US moves against Iranian ‘oil-for-terror’ maritime network prompts IMO complaint
The US Treasury designates more than 25 entities and individuals and 11 vessels involved in an alleged ‘oil-for-terror’ shipping network
Iran has told the International Maritime Organization that US threats against its vessels and attempts to prevent countries from providing port services are a violation of maritime treaties, according to Tehran’s ambassador in London
THE US State Department has announced plans for “sweeping action” against what it called an “oil-for-terror network” operated by Iran’s Revolutionary Guard Corps’ Qods Force unit.
The network involves more than 25 entities and individuals and 11 vessels, said Brian Hook, the US representative for Iran at the Department of State.
“The IRGC has been running an illicit petroleum shipping network over the past several months,” said Mr Hook. “This network has moved hundreds of millions of dollars’ worth of illicit oil. That money is then used to fund terrorism.”
Speaking during a broadcast press conference, he said that in recent months the alleged network had used more than a dozen tankers to export nearly 10m barrels of crude oil, largely to Syria. These shipments sold for more than $500m.
The Financial Times has reported details of efforts made by Mr Hook’s department to pay the master of the Iranian tanker Adrian Darya 1, seized by the authorities in Gibraltar with the help of British Royal Marines in July, to deliver the tanker to a destination where the vessel could be impounded by the US.
According to emails seen by the FT, Mr Hook had personally emailed the captain of a tanker carrying Iranian oil, and offered him millions of dollars if he would steer the ship — formerly called Grace 1 — to a country where it could be impounded.
The first email was sent 11 days after the ship was released by Gibraltar, where it was temporarily held on suspicion of shipping oil to Syria in breach of European Union sanctions.
“With this money you can have any life you wish and be well off in old age,” Mr Hook, the head of the state department’s Iran Action Group, wrote to the ship’s captain, according to the report. It warned him: “If you choose not to take this easy path, life will be much harder for you.”
The FT report also details a series of attempts to encourage International Maritime Organization member states to deregister Iranian vessels and claims that Panama’s deregistration of 75 vessels was directly linked to the US campaign.
The US State Department did not immediately respond to a request by Lloyd’s list for comment.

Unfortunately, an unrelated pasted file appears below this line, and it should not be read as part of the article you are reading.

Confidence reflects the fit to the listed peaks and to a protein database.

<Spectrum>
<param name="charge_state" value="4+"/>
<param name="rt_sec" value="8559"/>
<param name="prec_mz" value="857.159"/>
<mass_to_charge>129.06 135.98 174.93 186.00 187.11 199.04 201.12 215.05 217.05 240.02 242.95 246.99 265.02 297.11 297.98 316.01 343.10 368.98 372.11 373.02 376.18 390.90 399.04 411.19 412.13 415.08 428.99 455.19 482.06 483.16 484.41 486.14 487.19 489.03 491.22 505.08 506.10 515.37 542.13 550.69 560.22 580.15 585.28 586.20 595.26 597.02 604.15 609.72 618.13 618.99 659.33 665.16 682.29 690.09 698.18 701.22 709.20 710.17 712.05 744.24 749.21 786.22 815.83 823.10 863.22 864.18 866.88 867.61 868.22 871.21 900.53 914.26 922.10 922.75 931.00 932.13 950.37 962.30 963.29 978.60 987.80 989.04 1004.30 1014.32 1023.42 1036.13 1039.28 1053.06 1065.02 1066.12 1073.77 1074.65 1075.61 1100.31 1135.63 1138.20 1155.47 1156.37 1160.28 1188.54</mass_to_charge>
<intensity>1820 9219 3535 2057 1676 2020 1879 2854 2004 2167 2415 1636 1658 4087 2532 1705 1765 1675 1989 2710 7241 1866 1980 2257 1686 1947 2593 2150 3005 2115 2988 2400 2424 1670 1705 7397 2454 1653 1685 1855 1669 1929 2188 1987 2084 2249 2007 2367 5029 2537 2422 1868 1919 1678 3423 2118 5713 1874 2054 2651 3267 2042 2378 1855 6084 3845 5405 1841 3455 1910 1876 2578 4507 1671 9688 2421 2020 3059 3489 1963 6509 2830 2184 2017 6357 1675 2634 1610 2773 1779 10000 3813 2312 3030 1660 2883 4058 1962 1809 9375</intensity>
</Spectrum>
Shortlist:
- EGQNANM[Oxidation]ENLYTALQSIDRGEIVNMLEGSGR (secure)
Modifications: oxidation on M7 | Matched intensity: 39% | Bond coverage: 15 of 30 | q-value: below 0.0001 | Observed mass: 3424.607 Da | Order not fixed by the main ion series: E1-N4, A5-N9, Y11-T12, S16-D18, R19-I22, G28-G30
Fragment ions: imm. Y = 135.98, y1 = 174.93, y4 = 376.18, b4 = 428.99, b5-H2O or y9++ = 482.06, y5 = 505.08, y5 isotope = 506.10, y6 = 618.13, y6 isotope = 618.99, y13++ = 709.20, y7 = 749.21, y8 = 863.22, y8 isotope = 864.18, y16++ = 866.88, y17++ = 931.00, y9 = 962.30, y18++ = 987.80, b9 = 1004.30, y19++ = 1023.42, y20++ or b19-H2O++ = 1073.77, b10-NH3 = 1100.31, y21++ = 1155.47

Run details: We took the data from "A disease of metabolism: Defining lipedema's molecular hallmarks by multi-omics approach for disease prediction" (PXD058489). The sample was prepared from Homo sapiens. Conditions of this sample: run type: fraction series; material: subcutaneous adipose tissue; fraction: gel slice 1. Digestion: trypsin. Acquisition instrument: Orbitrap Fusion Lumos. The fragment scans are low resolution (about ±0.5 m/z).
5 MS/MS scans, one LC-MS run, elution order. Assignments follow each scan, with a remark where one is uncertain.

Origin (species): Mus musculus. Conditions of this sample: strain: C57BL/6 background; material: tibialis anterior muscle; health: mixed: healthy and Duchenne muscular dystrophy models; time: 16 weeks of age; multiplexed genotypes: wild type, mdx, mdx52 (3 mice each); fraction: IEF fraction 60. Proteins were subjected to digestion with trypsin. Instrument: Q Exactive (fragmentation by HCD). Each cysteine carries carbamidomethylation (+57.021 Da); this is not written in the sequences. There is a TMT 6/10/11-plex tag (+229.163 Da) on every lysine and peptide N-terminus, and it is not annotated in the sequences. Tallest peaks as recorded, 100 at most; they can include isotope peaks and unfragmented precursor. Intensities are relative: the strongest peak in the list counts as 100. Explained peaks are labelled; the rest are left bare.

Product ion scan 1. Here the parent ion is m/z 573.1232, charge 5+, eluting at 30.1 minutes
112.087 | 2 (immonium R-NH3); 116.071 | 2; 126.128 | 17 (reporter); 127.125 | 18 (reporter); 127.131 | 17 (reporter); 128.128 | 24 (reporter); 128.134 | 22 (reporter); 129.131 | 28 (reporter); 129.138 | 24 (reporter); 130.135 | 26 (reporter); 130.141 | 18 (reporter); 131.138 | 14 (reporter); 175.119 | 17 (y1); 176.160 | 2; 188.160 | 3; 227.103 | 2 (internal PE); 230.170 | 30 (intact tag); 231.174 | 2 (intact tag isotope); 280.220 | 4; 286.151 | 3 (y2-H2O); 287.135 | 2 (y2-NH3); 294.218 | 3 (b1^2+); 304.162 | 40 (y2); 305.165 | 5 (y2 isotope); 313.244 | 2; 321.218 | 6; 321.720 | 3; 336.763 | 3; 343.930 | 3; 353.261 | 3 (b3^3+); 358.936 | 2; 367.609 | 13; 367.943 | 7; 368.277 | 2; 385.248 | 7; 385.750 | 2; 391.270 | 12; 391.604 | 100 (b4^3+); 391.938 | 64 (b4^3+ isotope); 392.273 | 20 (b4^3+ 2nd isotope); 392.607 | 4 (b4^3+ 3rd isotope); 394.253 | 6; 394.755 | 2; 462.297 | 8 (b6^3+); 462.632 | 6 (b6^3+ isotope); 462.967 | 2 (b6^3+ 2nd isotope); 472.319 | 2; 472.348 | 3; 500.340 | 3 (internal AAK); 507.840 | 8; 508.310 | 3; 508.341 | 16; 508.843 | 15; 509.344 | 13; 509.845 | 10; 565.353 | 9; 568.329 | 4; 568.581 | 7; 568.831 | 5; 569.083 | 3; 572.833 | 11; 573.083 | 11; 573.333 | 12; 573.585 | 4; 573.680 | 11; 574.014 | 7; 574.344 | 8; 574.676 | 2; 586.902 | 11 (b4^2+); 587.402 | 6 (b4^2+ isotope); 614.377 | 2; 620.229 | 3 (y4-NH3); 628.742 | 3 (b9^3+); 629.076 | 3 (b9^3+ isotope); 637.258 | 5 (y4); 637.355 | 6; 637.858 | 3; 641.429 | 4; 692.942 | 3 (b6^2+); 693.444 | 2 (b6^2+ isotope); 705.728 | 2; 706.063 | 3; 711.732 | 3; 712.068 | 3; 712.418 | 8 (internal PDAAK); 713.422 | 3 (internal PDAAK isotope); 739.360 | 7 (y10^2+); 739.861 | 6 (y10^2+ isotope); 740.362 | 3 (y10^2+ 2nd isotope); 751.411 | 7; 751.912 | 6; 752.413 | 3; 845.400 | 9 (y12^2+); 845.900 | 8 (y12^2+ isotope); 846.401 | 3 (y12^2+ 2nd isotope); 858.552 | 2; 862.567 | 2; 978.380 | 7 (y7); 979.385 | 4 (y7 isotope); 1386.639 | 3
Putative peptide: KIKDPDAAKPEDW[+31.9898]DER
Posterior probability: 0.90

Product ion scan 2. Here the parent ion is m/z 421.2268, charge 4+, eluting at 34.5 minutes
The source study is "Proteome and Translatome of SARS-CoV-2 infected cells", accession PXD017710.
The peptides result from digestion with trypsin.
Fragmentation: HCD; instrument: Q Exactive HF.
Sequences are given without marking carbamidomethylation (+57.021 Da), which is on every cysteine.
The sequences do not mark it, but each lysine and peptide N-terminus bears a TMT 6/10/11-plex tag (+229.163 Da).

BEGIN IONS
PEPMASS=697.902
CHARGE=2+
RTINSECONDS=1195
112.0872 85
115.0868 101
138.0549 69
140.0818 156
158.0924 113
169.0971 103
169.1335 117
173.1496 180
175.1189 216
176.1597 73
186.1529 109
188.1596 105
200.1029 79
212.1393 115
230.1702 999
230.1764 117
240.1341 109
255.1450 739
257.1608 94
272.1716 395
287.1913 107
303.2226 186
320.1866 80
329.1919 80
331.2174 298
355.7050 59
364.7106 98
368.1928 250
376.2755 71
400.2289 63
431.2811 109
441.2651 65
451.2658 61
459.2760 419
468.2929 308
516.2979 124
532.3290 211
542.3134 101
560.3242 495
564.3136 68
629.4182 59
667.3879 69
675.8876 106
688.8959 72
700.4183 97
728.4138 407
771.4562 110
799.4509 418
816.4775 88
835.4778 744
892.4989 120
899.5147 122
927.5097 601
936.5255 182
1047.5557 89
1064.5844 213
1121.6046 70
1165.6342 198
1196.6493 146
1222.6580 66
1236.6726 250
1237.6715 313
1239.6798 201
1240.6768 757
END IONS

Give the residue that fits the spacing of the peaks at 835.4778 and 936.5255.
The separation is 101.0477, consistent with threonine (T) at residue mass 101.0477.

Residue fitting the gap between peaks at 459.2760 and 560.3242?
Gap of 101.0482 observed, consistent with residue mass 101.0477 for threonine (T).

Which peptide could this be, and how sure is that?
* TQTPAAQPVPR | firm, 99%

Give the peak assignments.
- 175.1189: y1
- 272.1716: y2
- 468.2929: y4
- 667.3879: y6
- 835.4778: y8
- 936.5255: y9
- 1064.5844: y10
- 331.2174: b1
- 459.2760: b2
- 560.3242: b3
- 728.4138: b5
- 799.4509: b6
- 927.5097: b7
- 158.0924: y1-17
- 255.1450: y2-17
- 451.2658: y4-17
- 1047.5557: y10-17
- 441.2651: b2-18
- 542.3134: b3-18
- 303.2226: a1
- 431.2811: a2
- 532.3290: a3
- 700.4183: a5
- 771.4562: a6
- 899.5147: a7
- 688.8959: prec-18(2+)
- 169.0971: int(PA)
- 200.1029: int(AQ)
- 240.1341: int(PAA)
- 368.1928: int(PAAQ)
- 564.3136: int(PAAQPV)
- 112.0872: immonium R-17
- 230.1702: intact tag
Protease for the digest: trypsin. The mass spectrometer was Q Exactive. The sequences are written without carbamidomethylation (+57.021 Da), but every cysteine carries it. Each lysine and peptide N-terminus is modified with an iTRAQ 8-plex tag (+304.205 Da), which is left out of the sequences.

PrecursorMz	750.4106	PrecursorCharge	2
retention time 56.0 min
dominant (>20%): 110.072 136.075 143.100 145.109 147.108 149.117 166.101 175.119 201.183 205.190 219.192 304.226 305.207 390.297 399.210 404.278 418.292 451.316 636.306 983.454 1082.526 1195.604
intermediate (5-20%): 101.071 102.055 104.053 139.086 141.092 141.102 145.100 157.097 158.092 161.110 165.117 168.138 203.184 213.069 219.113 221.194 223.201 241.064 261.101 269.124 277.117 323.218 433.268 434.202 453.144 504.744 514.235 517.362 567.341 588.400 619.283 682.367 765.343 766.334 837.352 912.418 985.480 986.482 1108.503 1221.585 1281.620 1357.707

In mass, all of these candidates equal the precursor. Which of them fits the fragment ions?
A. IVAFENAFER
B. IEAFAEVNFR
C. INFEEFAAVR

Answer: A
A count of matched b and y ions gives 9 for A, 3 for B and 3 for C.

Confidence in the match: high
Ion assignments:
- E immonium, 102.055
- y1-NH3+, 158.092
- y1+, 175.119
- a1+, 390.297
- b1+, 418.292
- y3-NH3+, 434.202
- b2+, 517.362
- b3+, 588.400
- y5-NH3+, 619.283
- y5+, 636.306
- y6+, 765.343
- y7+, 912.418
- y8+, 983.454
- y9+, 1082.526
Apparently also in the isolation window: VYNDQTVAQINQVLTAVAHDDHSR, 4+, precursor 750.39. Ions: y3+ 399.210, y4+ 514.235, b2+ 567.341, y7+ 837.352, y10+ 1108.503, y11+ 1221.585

Responding to the report, Tehran’s ambassador to the UK wrote in a posting on Twitter that a complaint has been made to the IMO against US threats against the Iranian tanker.
“Our embassy in London warned the International Maritime Organization and its members that the US violated maritime treaties by threatening Iran's oil carrier, its captain and crew, as well as threatening countries from failing to provide port services,’ said Hamid Baedinejad.
The IMO was not immediately available for comment.
The names of the entities and vessels linked to the network are listed on the US Treasury’s website. Mr Hook said those who engage in transactions with these entities, individuals, and vessels are now exposed to US sanctions.
Secretary of state Mike Pompeo “has said many times that we will sanction any sanctionable activity, and taking down this shipping network is another example of delivering on that commitment”, said Mr Hook.
The actions today follow the recent sanctioning of Chinese firm Zhuhai Zhenrong and its chief executive for importing Iranian oil.
The Qods Force “cloaks the origin of its oil” and “falsifies documents”, he said. “Countless Iranian vessels have gone dark just before delivering illicit cargo to places like Syria and to China. Deception is at the heart of the Qods Force shipping network.”
He warned that “every port operator, shipowner, and management company should steer clear of the targets identified today. The economic and the reputational costs that result from US sanctions are not worth the modest gains of doing business with Iran”.
Mr Hook announced an awards programme of up to $15m or information that gives members of the maritime community “a new tool” to help the US combat Iran’s oil-for-terror network.
“This includes information that leads to disrupting vessels like Adrian Darya 1, which was formerly known as Grace 1,” he said.
The US government has sanctioned the captain of Adrian Darya 1 for providing material support to a terrorist organisation.